Corporate Law Update: 24 - 30 June 2023

30 June 2023

This week:

Court interprets meaning of “material adverse change”

The High Court has interpreted the meaning of a warranty in a share sale agreement that there had been “no material adverse change” (MAC) in trading or financial position.

In reaching its decision, the court examined both the scope of the warranty and what the parties meant by a “material” change.

Finsbury Food Group plc v Axis Corporate Capital UK Ltd and others [2023] EWHC 1559 (Comm) concerned the acquisition of a food manufacturing business.

The SPA contained several contractual warranties as to the state of the target’s business, including a warranty that:

there has been no material adverse change in the trading position of any of the Group Companies or their financial position, prospects or turnover and no Group Company has had its business, profitability or prospects adversely affected by the loss of any customer representing more than 20% of the total sales of the Group Companies or by any factor not affecting similar businesses to a like extent, other than as a result of factors which have affected businesses in the same industry, in general and so far as the Warrantor is aware, there are no circumstances which are likely to give rise to any such effects

Following completion, the buyer noticed that the target had agreed changes in the recipe for two products that it supplied to a substantial customer, and it had agreed price reductions for those products with that customer.

The buyer claimed for breaches of the warranty above under its buy-side W&I policy. The underwriters refused to pay out, claiming that (among other things) these matters did not amount to a “material adverse change”.

The court was required (among other things) to interpret what the parties meant by the phrase “material adverse change” (or MAC). To do so, the judge reflected on previous cases that have considered the meaning of this phrase, as well as the text of the share sale agreement.

The judge ultimately found that a change of 10% or more to the target’s overall sales amounted to a material adverse change.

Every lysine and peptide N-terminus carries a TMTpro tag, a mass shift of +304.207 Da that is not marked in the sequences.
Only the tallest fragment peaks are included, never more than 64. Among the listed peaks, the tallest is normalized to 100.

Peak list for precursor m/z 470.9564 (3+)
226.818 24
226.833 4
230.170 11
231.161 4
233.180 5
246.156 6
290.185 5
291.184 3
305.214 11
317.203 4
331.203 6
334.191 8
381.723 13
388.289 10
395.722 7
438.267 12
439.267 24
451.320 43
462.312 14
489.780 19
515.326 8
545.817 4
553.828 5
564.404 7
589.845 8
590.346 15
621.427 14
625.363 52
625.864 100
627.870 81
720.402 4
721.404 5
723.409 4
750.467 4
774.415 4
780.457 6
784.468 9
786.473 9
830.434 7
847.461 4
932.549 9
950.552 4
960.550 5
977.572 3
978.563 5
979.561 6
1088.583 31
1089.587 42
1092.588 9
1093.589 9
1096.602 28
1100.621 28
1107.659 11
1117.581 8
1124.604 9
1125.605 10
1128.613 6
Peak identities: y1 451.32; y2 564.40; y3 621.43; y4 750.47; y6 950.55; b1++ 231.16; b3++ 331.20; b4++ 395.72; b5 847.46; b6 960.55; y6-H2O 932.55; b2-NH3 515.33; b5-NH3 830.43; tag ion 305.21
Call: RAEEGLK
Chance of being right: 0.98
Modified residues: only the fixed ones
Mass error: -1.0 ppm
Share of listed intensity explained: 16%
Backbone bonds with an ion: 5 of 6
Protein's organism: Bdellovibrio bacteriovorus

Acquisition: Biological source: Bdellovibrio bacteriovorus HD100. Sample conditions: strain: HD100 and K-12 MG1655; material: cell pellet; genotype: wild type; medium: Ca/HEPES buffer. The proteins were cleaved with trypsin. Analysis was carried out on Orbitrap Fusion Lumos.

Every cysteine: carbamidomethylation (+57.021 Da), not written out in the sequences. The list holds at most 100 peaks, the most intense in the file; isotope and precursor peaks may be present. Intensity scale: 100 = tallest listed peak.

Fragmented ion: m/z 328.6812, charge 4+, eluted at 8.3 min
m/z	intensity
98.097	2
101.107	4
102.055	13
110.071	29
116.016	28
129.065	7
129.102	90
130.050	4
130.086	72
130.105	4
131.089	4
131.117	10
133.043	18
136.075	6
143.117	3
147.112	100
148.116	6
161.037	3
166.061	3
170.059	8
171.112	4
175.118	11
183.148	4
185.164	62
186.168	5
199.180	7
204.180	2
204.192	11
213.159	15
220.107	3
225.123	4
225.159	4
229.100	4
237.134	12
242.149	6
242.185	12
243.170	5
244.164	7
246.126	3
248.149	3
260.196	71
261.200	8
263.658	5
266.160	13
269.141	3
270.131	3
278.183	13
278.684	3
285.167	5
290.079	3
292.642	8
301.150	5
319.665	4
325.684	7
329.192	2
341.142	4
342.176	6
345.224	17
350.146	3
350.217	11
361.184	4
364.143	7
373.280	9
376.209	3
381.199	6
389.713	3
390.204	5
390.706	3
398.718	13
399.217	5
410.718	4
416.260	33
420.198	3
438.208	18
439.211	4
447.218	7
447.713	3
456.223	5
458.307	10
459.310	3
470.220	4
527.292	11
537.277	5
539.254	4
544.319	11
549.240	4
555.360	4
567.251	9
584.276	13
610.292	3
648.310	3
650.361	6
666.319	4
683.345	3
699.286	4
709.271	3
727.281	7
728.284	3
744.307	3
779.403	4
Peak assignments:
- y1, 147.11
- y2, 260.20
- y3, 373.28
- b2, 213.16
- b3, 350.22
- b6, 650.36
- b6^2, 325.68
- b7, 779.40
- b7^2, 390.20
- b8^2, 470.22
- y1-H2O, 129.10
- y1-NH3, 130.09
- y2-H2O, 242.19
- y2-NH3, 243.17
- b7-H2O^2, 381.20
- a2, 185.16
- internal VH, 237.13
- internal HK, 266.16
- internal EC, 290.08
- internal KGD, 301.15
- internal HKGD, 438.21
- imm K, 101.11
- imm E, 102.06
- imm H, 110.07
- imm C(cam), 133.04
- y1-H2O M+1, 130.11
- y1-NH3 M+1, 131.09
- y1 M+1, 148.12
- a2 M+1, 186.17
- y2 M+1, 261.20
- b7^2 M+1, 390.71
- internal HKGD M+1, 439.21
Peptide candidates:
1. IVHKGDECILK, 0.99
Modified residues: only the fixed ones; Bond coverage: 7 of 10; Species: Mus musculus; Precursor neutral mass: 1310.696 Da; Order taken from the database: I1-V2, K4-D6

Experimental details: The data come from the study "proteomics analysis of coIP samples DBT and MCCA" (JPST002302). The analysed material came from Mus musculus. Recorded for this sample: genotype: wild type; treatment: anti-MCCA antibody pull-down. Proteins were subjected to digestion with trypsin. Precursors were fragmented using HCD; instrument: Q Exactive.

You can read more about the case in our separate in-depth piece.

New civil fines for failing to comply with Register of Overseas Entities

New legislation has come into force giving Companies House the power to levy monetary penalties for failure to comply with the requirements to register on the UK’s Register of Overseas Entities (ROE).

Overseas entities that hold certain types of real estate in the UK are required to register on the ROE and provide details of their beneficial owners (and, in some cases, managing officers and any trusts in their corporate structure). Information on the entity, its beneficial owners and its managing officers is publicly available at no cost. (Information on trusts is not publicly available.)

Under the new regulations, if Companies House believes a person has committed an offence under the ROE regime, it can send them a “warning notice” explaining why it believes an offence has occurred and giving them at least 28 days to make representations.

If, after that period, Companies House is satisfied beyond reasonable doubt that the person has committed an offence, it may issue a monetary penalty up to the maximum amount of any fine a court could impose for that offence.

Last week, Companies House published new guidance on how it would use its new enforcement powers. For more information, see our previous Corporate Law Update.

First two Sustainability Disclosure Standards published

The International Sustainability Standards Board (ISSB) has published its first two IFRS Sustainability Disclosure Standards.

The ISSB originally consulted on the new standards in April 2022 (see our previous Corporate Law Update).

IFRS S1 sets out general requirements for the disclosure of sustainability-related financial information. These integrate into a company’s general financial reporting, so that disclosures on sustainability-related risks and opportunities are presented alongside other information.

IFRS S2 sets out more specific climate-related disclosures. These draw heavily on the recommendations and recommended disclosures in the final report of the Task Force on Climate-related Financial Disclosures (the TCFD).

The standards do not automatically form part of the UK financial reporting framework. In May 2022, the Financial Reporting Council (FRC) asked for UK stakeholder views on the draft standards through a short survey in order to inform its own response to the drafts.

We can now expect the FRC to confirm, in due course, how and to what extent the standards will be incorporated in the UK financial reporting standards.